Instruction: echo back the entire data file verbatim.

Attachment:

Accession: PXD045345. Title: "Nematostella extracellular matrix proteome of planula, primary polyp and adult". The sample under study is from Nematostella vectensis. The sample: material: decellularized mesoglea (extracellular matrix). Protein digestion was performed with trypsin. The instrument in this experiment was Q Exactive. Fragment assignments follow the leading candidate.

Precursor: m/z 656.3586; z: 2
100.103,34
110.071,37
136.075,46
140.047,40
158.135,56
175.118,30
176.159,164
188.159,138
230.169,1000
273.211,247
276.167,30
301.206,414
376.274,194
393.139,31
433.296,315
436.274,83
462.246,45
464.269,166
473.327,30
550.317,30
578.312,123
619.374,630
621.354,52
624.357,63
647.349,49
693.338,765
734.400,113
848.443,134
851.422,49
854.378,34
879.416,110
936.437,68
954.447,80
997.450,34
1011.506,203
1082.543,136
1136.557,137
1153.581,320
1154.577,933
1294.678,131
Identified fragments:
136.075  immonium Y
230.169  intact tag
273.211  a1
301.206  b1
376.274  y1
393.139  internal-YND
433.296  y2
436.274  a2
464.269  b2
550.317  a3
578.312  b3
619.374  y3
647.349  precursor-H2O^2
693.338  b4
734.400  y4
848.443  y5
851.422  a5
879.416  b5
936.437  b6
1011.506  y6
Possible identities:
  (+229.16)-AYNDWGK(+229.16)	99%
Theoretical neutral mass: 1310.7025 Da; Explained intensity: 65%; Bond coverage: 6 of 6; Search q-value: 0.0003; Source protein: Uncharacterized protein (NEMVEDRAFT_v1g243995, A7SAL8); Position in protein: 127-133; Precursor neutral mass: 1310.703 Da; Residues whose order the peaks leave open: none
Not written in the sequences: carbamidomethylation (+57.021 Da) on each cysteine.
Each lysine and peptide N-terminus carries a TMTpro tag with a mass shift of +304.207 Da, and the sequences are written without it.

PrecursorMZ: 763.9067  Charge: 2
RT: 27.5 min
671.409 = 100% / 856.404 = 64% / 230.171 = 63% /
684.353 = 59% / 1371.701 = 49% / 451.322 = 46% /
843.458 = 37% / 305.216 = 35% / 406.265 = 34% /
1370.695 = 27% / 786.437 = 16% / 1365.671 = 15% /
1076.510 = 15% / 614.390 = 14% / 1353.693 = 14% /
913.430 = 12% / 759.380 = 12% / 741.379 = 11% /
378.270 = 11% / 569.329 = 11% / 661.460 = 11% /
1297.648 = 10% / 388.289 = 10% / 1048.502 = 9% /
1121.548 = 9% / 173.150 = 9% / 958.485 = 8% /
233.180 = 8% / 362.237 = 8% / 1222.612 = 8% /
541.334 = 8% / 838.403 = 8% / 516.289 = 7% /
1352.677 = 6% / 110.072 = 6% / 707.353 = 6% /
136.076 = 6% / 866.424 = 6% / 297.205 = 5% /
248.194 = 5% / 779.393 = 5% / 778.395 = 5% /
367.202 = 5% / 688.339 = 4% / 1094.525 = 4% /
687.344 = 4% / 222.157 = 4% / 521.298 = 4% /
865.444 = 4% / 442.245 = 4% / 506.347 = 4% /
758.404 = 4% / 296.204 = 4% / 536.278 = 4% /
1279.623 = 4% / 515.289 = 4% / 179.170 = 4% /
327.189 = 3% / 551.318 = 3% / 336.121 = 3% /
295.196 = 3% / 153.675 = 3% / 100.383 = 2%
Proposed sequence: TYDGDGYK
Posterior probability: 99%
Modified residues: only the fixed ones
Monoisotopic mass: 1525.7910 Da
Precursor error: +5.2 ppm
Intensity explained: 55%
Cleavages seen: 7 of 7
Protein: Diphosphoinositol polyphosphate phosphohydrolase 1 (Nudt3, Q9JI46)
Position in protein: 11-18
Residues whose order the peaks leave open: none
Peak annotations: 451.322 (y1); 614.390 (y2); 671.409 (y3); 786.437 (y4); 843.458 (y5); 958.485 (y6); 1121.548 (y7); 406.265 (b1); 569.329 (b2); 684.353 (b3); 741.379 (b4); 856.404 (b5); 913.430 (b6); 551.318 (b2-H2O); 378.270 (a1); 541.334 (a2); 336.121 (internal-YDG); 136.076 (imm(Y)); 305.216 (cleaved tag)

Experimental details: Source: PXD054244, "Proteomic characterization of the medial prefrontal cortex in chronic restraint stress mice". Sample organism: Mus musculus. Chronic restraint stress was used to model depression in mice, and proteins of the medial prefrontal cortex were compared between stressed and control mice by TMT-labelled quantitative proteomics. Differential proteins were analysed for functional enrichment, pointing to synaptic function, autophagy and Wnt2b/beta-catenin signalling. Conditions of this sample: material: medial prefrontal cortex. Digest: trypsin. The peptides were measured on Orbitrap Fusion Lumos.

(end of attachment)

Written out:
Accession: PXD045345. Title: "Nematostella extracellular matrix proteome of planula, primary polyp and adult". The sample under study is from Nematostella vectensis. The sample: material: decellularized mesoglea (extracellular matrix). Protein digestion was performed with trypsin. The instrument in this experiment was Q Exactive. Fragment assignments follow the leading candidate.

Precursor: m/z 656.3586; z: 2
100.103,34
110.071,37
136.075,46
140.047,40
158.135,56
175.118,30
176.159,164
188.159,138
230.169,1000
273.211,247
276.167,30
301.206,414
376.274,194
393.139,31
433.296,315
436.274,83
462.246,45
464.269,166
473.327,30
550.317,30
578.312,123
619.374,630
621.354,52
624.357,63
647.349,49
693.338,765
734.400,113
848.443,134
851.422,49
854.378,34
879.416,110
936.437,68
954.447,80
997.450,34
1011.506,203
1082.543,136
1136.557,137
1153.581,320
1154.577,933
1294.678,131
Identified fragments:
136.075  immonium Y
230.169  intact tag
273.211  a1
301.206  b1
376.274  y1
393.139  internal-YND
433.296  y2
436.274  a2
464.269  b2
550.317  a3
578.312  b3
619.374  y3
647.349  precursor-H2O^2
693.338  b4
734.400  y4
848.443  y5
851.422  a5
879.416  b5
936.437  b6
1011.506  y6
Possible identities:
  (+229.16)-AYNDWGK(+229.16)	99%
Theoretical neutral mass: 1310.7025 Da; Explained intensity: 65%; Bond coverage: 6 of 6; Search q-value: 0.0003; Source protein: Uncharacterized protein (NEMVEDRAFT_v1g243995, A7SAL8); Position in protein: 127-133; Precursor neutral mass: 1310.703 Da; Residues whose order the peaks leave open: none
Not written in the sequences: carbamidomethylation (+57.021 Da) on each cysteine.
Each lysine and peptide N-terminus carries a TMTpro tag with a mass shift of +304.207 Da, and the sequences are written without it.

PrecursorMZ: 763.9067  Charge: 2
RT: 27.5 min
671.409 = 100% / 856.404 = 64% / 230.171 = 63% /
684.353 = 59% / 1371.701 = 49% / 451.322 = 46% /
843.458 = 37% / 305.216 = 35% / 406.265 = 34% /
1370.695 = 27% / 786.437 = 16% / 1365.671 = 15% /
1076.510 = 15% / 614.390 = 14% / 1353.693 = 14% /
913.430 = 12% / 759.380 = 12% / 741.379 = 11% /
378.270 = 11% / 569.329 = 11% / 661.460 = 11% /
1297.648 = 10% / 388.289 = 10% / 1048.502 = 9% /
1121.548 = 9% / 173.150 = 9% / 958.485 = 8% /
233.180 = 8% / 362.237 = 8% / 1222.612 = 8% /
541.334 = 8% / 838.403 = 8% / 516.289 = 7% /
1352.677 = 6% / 110.072 = 6% / 707.353 = 6% /
136.076 = 6% / 866.424 = 6% / 297.205 = 5% /
248.194 = 5% / 779.393 = 5% / 778.395 = 5% /
367.202 = 5% / 688.339 = 4% / 1094.525 = 4% /
687.344 = 4% / 222.157 = 4% / 521.298 = 4% /
865.444 = 4% / 442.245 = 4% / 506.347 = 4% /
758.404 = 4% / 296.204 = 4% / 536.278 = 4% /
1279.623 = 4% / 515.289 = 4% / 179.170 = 4% /
327.189 = 3% / 551.318 = 3% / 336.121 = 3% /
295.196 = 3% / 153.675 = 3% / 100.383 = 2%
Proposed sequence: TYDGDGYK
Posterior probability: 99%
Modified residues: only the fixed ones
Monoisotopic mass: 1525.7910 Da
Precursor error: +5.2 ppm
Intensity explained: 55%
Cleavages seen: 7 of 7
Protein: Diphosphoinositol polyphosphate phosphohydrolase 1 (Nudt3, Q9JI46)
Position in protein: 11-18
Residues whose order the peaks leave open: none
Peak annotations: 451.322 (y1); 614.390 (y2); 671.409 (y3); 786.437 (y4); 843.458 (y5); 958.485 (y6); 1121.548 (y7); 406.265 (b1); 569.329 (b2); 684.353 (b3); 741.379 (b4); 856.404 (b5); 913.430 (b6); 551.318 (b2-H2O); 378.270 (a1); 541.334 (a2); 336.121 (internal-YDG); 136.076 (imm(Y)); 305.216 (cleaved tag)

Experimental details: Source: PXD054244, "Proteomic characterization of the medial prefrontal cortex in chronic restraint stress mice". Sample organism: Mus musculus. Chronic restraint stress was used to model depression in mice, and proteins of the medial prefrontal cortex were compared between stressed and control mice by TMT-labelled quantitative proteomics. Differential proteins were analysed for functional enrichment, pointing to synaptic function, autophagy and Wnt2b/beta-catenin signalling. Conditions of this sample: material: medial prefrontal cortex. Digest: trypsin. The peptides were measured on Orbitrap Fusion Lumos.